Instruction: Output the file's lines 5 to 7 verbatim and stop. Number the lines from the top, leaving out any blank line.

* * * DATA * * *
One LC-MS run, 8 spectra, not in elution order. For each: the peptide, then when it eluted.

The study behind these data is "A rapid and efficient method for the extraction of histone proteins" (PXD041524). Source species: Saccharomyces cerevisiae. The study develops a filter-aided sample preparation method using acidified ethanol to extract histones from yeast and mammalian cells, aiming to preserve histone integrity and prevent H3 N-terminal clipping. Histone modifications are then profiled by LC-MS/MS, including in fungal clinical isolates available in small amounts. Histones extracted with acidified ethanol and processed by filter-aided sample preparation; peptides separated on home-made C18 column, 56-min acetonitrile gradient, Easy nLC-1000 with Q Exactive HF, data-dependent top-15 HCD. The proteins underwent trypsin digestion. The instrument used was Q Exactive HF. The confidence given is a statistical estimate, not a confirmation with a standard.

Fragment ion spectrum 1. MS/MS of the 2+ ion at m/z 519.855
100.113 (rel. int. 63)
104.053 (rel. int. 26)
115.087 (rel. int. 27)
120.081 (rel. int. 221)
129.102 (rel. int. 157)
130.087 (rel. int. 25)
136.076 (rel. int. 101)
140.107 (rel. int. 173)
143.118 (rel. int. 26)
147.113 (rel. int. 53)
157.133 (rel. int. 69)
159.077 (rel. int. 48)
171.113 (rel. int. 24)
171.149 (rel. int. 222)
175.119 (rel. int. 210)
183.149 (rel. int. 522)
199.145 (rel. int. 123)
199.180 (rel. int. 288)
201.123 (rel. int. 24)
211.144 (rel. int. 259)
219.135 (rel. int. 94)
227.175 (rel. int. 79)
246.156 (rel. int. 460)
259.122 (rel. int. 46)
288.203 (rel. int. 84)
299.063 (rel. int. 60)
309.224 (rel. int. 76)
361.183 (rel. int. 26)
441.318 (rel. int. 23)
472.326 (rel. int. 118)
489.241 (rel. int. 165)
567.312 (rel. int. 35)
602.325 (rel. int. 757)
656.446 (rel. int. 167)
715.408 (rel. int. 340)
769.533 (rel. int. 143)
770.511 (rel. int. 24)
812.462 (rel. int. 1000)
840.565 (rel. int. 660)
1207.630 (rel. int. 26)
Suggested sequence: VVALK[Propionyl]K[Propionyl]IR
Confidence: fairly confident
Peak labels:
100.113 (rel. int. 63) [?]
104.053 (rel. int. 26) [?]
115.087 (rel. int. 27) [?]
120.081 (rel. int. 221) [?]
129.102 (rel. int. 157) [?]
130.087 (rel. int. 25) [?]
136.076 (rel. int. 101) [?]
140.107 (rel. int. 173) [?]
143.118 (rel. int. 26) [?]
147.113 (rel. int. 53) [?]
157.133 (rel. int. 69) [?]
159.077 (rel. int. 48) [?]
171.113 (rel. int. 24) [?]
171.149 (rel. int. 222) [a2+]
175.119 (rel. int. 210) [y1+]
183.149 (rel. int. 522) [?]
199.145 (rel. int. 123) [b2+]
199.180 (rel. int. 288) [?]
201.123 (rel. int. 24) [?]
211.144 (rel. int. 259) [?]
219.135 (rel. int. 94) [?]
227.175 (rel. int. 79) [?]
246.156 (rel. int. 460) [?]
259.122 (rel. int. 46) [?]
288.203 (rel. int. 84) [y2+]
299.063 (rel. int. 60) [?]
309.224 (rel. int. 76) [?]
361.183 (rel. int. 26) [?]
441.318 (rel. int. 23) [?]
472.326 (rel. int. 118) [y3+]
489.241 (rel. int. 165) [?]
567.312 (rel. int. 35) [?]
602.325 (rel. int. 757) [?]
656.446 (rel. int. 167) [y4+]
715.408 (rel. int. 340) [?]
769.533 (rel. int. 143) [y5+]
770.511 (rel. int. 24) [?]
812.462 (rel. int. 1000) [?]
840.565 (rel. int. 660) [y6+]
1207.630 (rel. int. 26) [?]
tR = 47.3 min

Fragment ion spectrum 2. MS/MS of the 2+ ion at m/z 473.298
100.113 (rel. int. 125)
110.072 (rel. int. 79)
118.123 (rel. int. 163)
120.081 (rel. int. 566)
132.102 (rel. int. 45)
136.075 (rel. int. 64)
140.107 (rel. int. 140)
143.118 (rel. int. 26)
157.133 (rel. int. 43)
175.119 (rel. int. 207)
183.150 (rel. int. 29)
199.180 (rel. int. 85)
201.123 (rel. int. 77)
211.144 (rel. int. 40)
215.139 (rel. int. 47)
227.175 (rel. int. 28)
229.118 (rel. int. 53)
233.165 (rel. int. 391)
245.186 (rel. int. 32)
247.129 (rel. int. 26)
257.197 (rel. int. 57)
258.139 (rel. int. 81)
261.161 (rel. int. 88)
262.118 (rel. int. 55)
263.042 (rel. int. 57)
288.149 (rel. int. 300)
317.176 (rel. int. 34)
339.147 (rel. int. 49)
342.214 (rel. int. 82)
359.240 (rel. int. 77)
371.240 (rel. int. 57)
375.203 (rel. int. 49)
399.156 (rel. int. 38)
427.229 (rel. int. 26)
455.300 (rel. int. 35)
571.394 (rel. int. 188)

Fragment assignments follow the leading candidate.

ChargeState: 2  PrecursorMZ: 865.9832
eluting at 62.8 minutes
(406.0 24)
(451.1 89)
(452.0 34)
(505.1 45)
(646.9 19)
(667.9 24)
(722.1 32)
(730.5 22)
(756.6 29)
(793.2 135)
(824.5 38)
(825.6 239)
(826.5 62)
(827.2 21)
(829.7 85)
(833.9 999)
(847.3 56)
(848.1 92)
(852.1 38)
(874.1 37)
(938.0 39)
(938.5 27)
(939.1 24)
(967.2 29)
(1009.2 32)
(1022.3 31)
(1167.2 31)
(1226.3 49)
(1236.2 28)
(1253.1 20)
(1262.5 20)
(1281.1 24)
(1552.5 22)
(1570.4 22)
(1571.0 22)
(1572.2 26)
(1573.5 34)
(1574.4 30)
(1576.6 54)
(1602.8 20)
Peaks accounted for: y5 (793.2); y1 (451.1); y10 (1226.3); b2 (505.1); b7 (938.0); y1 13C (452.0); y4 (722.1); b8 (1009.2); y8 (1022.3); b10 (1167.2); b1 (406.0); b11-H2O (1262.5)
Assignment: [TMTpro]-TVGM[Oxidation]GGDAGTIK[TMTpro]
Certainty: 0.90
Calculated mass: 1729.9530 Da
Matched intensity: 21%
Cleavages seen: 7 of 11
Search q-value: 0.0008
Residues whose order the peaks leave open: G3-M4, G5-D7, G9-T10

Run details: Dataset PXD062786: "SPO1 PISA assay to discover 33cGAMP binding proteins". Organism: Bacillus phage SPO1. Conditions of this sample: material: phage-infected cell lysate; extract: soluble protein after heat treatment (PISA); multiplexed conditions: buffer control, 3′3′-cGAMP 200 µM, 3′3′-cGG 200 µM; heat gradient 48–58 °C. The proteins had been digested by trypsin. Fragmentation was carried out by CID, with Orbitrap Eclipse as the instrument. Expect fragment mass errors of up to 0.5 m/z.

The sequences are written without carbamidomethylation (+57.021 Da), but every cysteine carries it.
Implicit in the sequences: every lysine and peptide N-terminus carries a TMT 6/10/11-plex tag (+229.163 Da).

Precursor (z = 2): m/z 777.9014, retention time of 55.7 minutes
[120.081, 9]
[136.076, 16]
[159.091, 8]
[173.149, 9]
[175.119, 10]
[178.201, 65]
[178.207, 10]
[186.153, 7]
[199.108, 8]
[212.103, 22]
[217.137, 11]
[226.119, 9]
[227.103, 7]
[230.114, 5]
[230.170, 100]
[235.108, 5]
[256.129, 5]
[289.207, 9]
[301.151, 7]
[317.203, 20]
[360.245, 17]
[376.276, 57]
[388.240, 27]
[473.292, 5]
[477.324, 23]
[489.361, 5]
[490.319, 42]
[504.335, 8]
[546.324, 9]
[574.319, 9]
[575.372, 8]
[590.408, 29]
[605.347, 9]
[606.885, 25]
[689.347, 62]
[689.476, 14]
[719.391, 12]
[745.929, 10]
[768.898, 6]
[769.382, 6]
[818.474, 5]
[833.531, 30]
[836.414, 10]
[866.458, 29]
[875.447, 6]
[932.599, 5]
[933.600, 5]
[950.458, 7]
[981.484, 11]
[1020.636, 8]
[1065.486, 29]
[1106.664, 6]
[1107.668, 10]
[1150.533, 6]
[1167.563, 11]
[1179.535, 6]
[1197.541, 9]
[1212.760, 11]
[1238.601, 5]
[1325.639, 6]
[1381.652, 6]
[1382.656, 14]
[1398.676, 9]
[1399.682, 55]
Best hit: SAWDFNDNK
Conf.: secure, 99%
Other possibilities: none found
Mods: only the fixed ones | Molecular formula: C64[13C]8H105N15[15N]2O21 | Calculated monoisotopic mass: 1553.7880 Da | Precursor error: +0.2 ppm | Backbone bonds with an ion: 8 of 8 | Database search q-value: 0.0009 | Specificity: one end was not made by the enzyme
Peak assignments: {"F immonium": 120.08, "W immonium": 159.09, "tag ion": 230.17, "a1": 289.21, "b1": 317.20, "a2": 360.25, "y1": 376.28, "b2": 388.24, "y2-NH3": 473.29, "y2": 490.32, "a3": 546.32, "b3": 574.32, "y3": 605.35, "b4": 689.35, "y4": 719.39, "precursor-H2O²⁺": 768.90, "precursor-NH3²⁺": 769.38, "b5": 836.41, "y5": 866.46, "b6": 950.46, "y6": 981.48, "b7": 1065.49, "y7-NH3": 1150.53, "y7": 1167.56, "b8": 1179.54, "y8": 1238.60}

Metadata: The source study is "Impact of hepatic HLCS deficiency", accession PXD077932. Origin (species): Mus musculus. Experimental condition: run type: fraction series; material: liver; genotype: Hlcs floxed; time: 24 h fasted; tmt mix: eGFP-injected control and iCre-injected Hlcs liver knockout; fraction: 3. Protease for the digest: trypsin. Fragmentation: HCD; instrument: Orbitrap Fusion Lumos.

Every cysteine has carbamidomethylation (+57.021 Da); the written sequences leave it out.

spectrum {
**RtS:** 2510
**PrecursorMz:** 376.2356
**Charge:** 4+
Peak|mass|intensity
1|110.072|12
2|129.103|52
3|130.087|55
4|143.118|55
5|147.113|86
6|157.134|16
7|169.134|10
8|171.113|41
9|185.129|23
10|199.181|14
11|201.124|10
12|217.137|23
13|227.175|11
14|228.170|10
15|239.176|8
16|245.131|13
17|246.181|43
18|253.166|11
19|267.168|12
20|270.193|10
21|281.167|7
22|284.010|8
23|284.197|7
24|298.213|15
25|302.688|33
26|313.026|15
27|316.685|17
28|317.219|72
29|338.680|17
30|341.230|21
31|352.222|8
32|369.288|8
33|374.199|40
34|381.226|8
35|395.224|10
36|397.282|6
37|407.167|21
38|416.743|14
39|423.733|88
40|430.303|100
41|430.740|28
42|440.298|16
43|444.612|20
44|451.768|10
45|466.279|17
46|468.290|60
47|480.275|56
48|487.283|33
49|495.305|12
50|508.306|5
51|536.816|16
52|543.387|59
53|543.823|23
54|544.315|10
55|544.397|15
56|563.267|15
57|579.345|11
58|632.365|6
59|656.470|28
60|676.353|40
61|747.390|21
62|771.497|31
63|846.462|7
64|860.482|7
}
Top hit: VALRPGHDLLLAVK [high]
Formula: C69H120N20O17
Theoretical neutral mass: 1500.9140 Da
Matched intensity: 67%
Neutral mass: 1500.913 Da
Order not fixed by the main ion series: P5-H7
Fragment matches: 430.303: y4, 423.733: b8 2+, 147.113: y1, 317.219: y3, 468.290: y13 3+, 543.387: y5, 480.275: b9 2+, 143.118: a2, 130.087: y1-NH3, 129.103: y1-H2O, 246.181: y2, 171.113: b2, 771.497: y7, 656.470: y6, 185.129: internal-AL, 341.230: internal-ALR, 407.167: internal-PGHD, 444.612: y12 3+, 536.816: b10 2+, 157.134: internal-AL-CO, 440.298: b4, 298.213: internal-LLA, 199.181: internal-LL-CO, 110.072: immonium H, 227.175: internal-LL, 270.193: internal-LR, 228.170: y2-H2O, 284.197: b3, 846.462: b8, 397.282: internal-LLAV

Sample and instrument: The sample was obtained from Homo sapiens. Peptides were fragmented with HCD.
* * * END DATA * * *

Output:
104.053 (rel. int. 26)
115.087 (rel. int. 27)
120.081 (rel. int. 221)